Treble is emphasised in the upper treble with the Beyerdynamic signature treble spike at 8-9kHz hereby named as Mount Beyer. However, this is less pronounced than on the 250 Ohm version, not by much in terms of overall amplitude, perhaps only a couple of dB. However, where this treble spike differs with the 250 Ohm version is how much more extended this spike is on the 250 vs the 80 Ohm. The treble elevation is much more extended on the 250 Ohm version, even remaining elevated into the air frequencies. As a result, the 250 sounds much brighter than the 80 Ohm version.
Much to my surprise I actually find I can listen to the DT 770 Pro 80 Ohm version without needing EQ and I find them really enjoyable to listen to.
Actually, when I first started listening to the 80 Ohm version I had a rather different impression. I was used to listening to the 250 Ohm version with pads that were a couple of years old. Compared to my old 250 Ohm, the 80 sounded much more aggressive and bassier.
If I show you the graphs you can see why. (Disclaimer: Graphs generated from measurements taken with the MiniDSP EARS measurement rig which is not industry standard. Therefore they are for illustrative purposes and only meant for comparison with other graphs made with this same rig).
Also be aware that these graphs were taken of these two specific units of 80 and 250 ohm DT 770 Pros. I will discuss more later about why this is important to note.
As you can see the bass is similar, the 250 has a little more extension. The dip at 85Hz is moved back to around 70Hz where there is a good 5-6dB difference at 70Hz. The treble spike is much lower on the 250 Ohm version too, by about 4dB.
Couple this with the more articulate and performant bass on the 80 ohm and it at first sounded like a much more aggressive headphone.
That was until I put new pads on the 250 Ohm version and compared them.
As you can see there is a little more extension and elevation on the 250 below 60Hz. There are the same characteristic dips at 85Hz and 200Hz, in fact, they look remarkably similar right up to the treble spike at 8-9kHz where the 80 Ohm is a couple of dB lower but the 250 has more treble extension.
Perhaps now would be the best time to address the elephant in the room with the DT 770 Pro. And that is unit variance and pad wear. The DT 770 Pro has been around in various guises for decades. The design, construction and build process has changed slightly and evolved over time. The sound has also changed slightly with this evolution. However, even with identical units from the same time frame, there is often a fair bit of unit variance. Typically this would be most noticeable at the extremes, such as in the bass and treble. But there have been more than a few accounts that two seemingly identical DT 770s sounded different.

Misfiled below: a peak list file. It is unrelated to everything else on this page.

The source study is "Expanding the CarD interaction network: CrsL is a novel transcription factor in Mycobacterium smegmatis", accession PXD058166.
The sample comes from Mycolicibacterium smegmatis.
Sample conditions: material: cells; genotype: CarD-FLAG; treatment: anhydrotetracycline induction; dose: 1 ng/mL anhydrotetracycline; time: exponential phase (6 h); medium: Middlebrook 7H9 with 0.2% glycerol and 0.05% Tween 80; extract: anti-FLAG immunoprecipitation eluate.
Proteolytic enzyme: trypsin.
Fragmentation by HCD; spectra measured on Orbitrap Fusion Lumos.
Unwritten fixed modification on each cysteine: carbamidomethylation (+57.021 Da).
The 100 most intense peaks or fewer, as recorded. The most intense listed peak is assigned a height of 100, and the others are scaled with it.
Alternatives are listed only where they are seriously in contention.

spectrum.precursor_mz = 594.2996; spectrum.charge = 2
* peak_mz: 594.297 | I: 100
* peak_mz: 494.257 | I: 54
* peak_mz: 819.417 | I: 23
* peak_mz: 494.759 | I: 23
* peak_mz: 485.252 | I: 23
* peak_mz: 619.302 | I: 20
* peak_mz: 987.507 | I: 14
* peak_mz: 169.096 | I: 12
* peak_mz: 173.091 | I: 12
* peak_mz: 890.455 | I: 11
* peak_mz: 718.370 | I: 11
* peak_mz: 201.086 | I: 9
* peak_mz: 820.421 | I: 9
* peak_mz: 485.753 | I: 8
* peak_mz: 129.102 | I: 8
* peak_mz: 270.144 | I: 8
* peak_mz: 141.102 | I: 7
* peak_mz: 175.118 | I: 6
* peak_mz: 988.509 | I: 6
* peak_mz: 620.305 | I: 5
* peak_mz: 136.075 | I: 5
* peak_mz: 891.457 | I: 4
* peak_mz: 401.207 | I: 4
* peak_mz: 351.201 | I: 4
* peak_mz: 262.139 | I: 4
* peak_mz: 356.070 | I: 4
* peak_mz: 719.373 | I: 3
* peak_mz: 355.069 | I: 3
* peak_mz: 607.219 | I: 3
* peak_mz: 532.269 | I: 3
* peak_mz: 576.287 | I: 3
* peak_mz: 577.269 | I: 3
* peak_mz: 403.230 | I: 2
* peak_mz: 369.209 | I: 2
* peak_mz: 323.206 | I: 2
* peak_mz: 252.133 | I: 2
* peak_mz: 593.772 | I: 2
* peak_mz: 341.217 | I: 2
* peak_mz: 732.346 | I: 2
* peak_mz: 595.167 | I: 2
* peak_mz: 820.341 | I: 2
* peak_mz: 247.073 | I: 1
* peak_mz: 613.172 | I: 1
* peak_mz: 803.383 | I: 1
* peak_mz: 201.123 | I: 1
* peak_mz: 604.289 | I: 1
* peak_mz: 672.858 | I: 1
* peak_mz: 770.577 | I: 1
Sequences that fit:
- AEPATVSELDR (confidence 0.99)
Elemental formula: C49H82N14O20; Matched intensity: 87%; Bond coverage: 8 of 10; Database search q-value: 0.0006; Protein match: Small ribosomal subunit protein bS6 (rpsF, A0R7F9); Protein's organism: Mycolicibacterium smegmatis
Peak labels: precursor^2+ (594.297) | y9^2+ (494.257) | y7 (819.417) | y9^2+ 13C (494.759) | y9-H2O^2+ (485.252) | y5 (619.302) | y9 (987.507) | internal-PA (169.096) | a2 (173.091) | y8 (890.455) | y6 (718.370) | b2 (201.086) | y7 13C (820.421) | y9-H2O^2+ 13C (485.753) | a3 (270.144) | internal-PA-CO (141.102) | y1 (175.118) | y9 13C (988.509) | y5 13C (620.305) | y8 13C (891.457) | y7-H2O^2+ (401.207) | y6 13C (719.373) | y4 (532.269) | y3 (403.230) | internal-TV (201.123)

There is added confusion with this when you also consider earpad wear. Over time as the earpads wear, the foam degrades, they become softer and more shallow, they may also wear unevenly around their circumference. The sound of the DT 770 is heavily impacted by this pad wear. Typically this means a decrease in bass and treble volume over time.
Here I can show a measurement of my 250 Ohm DT 770 with old pads, notice the channel imbalance caused by uneven pad wear.
And here is the same unit with brand new pads. Notice the dip at ~85Hz is moved back to 70Hz with the old pads. There’s a difference of about 6dB here that is definitely audible. And in the treble, the spike at 8-9kHz is also about 6dB down with the old pads.
This means that it is even more uncertain how any particular unit of DT 770 Pro sounds based on when it was manufactured, unit variance and pad wear.
That’s not good for sure. But that also depends on your use case for this headphone. This is not a headphone designed for critical listening and as a general-purpose monitoring headphone, the sound signature might not be all that important. If you are looking for a tough and durable general purpose headphone for TV, movies and video games, which is my primary use case for this headphone, this again isn’t much of an issue. However, for musical enjoyment from a consumer perspective, this is problematic. If you are looking for a closed-back for musical enjoyment, you might have to try a few units to find one that has a sound signature that you like, or you might need to be comfortable with EQ.
I’ve always said the DT 770 Pro needs EQ for the enjoyment of music. Along with the unit variance issues, this is frustrating in terms of recommending these for music consumption. If you are looking for a closed headphone more for music in this price range then you may be better off looking at the AKG K371 or the Creative Aurvana Live. But at least in this particular DT 770 Pro 80 Ohm unit, I have found something I really enjoy even without EQ. As an all in one package of sound, build and comfort, as with the 250 ohm version, the Beyerdynamic 770 pro 80 ohm works very well for me. It’s entirely possible I’ve been lucky with these 770’s I have here, but there’s just something about this headphone I really love, as flawed as it is, I can live with that. But it is a flawed headphone, and that’s something you should consider before you make up your mind.